All at once he stopped and pondered. If he was really going round in a ring when he thought he was going straight, could it be possible that he would go straight if he tried to go round in a ring? And if he found his way back to his track and made a ring, why not start out anew and deliberately add another ring to that? Enough circles made thus, placed side by side, would reach at last the edge of the swamp.
He went back on his tracks, and was pleased to find that the snow had not yet covered them so deeply but that he could find the place where he had branched off from the ring he had made.
Walking back on this a few steps, Horace went off to the left, purposely intending to make another circle and come back to this one. But after threading and pushing his way a long time, he convinced himself that he was not returning to it; no more tracks did he find. Did this mean that he was now following a straighter line, or merely that he was making a larger circle, and going entirely round the inner one?
A terrible fear of the snow and the earth came over him, and he could not bear to get down on his hands and knees to follow the tunnels under the bushes. But he was too weak to fight his way upright through the thicket. His brain reeled as he strained his eyes for the five-hundredth time for some sign of the trees of the woods.
It reeled still more when it seemed to him that he saw something large and black and shapeless through the gloom—some strange and threatening object descending upon him.
The boy was so weak and tired and dazed by the long beating about and the everlasting swirl of the storm above his head, that he could not bring his reason to bear upon the consideration of the question what this thing might be. It seemed to dash forward at him, and the formless black mass then divided as if it were the mouth of a crocodile, and then it drew back; it shook angrily from side to side; now it dashed at him again, and opened its terrible mouth.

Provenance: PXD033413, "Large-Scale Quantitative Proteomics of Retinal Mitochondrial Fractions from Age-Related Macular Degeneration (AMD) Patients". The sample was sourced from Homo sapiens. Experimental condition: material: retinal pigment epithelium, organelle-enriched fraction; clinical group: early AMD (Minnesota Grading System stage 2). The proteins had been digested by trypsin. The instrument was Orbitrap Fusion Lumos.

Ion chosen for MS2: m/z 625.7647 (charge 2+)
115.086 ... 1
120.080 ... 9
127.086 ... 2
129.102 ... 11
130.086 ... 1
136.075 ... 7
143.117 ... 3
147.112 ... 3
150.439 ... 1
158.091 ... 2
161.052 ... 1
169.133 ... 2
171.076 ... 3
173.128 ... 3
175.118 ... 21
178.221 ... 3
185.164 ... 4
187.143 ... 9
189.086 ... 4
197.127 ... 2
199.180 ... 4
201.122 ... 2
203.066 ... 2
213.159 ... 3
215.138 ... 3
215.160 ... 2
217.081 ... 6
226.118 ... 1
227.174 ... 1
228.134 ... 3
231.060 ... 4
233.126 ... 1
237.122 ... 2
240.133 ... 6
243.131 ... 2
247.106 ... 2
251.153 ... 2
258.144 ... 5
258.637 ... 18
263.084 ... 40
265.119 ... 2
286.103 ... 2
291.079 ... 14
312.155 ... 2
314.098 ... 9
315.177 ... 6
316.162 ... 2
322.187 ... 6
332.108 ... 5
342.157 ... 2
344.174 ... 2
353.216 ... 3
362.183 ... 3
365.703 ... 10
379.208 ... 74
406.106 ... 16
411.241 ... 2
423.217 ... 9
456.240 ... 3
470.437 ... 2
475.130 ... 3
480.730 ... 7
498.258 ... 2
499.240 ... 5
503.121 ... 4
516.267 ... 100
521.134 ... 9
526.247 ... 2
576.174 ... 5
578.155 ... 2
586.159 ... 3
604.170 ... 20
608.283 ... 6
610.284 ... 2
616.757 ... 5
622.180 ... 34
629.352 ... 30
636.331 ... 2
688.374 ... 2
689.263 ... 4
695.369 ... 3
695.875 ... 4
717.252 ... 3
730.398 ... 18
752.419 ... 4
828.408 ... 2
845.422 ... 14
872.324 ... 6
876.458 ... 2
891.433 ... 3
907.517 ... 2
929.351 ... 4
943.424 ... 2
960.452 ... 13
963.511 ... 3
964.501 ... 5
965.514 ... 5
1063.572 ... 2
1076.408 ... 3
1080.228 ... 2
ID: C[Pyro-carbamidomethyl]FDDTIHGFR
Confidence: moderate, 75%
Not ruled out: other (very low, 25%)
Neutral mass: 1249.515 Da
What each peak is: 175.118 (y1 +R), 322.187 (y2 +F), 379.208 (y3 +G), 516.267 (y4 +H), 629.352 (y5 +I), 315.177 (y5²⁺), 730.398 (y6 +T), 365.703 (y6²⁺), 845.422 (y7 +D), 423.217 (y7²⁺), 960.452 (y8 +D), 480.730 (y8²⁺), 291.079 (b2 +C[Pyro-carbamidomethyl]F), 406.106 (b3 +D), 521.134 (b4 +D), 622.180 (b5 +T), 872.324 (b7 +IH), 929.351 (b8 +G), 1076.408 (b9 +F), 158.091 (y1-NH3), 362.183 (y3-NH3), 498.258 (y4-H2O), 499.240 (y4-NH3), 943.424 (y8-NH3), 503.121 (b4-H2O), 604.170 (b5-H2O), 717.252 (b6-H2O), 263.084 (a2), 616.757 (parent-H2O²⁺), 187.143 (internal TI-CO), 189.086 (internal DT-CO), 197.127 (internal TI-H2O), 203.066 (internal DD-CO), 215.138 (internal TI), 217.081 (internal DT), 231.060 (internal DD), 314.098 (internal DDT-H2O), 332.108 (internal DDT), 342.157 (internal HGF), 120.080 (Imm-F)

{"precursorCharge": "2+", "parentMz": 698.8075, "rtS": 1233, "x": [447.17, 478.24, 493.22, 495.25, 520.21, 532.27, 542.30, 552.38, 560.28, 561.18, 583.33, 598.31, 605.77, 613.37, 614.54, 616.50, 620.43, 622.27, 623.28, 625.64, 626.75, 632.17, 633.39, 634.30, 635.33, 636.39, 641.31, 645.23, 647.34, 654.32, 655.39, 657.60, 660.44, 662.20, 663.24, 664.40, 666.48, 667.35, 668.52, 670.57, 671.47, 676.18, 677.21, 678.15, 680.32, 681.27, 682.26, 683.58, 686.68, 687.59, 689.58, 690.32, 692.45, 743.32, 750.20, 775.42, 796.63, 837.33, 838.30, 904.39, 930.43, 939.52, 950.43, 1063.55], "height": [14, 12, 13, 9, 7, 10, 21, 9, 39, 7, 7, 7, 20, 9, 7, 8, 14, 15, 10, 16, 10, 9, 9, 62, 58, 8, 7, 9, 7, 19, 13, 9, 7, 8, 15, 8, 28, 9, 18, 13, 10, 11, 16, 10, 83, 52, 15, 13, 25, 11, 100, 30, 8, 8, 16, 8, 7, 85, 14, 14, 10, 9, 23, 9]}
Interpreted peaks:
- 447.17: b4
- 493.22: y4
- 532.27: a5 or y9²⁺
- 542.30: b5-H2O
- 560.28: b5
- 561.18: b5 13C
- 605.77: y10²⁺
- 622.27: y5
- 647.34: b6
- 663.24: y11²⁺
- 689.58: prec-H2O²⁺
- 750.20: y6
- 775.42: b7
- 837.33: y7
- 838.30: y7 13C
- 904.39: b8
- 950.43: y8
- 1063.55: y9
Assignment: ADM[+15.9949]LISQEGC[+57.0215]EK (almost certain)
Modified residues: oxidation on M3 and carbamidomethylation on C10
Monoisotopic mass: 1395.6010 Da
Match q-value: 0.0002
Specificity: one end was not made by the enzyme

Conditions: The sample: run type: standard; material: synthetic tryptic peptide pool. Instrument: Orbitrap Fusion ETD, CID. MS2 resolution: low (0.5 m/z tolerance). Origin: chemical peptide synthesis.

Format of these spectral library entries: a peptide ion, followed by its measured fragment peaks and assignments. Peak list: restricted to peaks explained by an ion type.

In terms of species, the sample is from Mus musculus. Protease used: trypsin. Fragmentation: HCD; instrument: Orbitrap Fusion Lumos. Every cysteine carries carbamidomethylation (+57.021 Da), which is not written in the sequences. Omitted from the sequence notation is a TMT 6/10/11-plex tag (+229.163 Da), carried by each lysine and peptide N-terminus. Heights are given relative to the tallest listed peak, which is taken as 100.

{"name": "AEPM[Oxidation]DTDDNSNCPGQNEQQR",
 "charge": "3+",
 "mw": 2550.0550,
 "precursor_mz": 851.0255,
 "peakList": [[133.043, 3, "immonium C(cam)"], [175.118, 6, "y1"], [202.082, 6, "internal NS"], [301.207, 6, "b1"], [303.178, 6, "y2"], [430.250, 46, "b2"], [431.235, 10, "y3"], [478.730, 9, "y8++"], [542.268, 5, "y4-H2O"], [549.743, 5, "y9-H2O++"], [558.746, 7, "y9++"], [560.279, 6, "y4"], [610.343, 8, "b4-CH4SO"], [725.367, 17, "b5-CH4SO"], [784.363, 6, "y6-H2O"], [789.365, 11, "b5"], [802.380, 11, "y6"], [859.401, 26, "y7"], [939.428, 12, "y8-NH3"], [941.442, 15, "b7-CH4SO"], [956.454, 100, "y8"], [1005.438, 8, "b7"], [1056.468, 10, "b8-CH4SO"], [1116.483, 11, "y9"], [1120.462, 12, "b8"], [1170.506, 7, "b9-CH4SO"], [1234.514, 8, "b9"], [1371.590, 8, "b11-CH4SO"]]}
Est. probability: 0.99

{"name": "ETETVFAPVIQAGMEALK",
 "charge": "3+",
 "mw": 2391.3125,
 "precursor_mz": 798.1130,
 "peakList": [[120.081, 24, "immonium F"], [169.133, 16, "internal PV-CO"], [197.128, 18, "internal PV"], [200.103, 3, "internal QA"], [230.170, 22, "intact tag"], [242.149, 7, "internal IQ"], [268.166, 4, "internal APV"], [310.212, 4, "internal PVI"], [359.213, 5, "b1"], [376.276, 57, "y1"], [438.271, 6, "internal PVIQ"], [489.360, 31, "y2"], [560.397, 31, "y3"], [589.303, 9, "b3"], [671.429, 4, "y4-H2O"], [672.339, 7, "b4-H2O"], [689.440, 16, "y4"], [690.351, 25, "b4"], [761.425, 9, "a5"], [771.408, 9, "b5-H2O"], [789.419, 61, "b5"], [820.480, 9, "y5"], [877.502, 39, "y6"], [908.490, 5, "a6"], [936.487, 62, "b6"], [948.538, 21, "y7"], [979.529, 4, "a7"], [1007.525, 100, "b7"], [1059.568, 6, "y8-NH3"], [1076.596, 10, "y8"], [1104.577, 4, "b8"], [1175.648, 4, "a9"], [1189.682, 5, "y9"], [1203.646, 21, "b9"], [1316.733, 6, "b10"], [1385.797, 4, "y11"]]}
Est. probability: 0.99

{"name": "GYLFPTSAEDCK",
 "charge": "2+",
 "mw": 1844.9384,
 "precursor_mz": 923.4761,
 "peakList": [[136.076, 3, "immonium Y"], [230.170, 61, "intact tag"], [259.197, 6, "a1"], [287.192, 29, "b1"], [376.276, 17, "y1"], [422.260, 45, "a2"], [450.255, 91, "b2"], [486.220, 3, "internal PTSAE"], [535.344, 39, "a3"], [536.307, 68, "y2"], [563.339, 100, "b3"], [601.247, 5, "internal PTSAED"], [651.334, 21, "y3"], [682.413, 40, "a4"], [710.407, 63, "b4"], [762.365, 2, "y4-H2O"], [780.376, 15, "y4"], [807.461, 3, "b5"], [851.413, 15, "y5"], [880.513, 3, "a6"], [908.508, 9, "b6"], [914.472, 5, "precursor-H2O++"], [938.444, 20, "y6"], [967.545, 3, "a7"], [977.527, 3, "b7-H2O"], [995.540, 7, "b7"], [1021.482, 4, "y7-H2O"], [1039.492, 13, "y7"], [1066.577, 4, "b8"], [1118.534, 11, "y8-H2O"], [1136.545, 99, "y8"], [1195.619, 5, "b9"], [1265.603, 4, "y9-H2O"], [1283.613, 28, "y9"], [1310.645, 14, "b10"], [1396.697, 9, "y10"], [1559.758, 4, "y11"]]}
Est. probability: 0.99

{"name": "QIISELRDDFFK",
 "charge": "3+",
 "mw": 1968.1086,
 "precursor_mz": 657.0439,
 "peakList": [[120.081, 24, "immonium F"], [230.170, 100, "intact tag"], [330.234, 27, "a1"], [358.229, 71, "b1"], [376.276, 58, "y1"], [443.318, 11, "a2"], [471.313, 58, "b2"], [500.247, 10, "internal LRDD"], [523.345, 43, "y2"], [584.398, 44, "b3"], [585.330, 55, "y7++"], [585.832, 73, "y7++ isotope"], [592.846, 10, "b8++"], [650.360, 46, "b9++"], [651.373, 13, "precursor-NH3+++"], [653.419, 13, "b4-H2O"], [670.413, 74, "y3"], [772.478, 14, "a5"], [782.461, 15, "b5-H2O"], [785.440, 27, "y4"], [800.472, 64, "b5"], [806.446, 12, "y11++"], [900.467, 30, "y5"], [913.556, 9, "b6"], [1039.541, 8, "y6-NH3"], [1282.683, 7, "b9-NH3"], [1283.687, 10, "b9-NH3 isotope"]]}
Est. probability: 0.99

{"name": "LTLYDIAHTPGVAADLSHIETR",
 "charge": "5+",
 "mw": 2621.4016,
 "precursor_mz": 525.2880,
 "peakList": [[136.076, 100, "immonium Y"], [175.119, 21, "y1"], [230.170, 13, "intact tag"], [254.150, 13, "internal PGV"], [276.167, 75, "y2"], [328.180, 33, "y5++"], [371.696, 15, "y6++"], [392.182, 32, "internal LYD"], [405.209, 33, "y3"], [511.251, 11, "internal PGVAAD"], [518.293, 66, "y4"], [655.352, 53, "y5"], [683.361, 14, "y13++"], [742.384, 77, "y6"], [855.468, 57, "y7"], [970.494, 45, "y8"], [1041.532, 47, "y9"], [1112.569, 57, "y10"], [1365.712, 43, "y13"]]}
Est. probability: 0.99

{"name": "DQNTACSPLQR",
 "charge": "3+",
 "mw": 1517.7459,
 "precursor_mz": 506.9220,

Horace felt himself swooning in horror, and he knew that if he fainted here it would be the last of him. Oh, why had not his mother sent for him?
Then a thought of shame came over him, that he should be fainting with terror over something that could not be real.
Out of this shame grew a resolution, and suddenly the resolution mended his reason, and enabled him to see that this terrible shapeless object was a great pine-tree, whose dark branches were waving and bending and opening in the storm, seen dimly through the thick snow.
Then he was at the edge of the woods! He tore through the bushes, and came out on the clear space about the tree, and rushed up to it. He dropped the ax and put his arms round the tree. Now he had to pull himself together to save himself from swooning with joy. But in another minute he felt much better. He had no idea on which side of the swamp he was, but that did not matter. He could find his way well enough now.
After a little search, he found that he was exactly on the opposite side of the swamp from that on which he had gone in. And as he was skirting the edge of it, feeling fearfully hungry as well as weak, he saw, growing quite within his reach, a fine young fir-tree.
Then he remembered that he had dropped the ax at the foot of the pine-tree, and he had to go back and get it before he could cut down the little tree. But he did cut it down, and staggered home with it, weak but triumphant.
He found that it was three o’clock, and his mother was very much agitated, and Uncle John had gone away, by the road, to the Big Swamp about half an hour before. The boy had been so much accustomed to going off by himself that his mother had not worried until he had failed to return for the midday meal. Nor had she any idea what sort of a place the Big Swamp was.
When Uncle John got it through his somewhat slow head that Horace had in all probability actually gone there, he, too, had become alarmed, and after slow preparations, had started. Horace had missed him by coming home across the pastures.
But Uncle John was brought home in an hour by the hired man, and as Horace felt much better after a good meal and a rest, the tree that he had brought was dressed, and the Christmas festival merrily celebrated by its aid.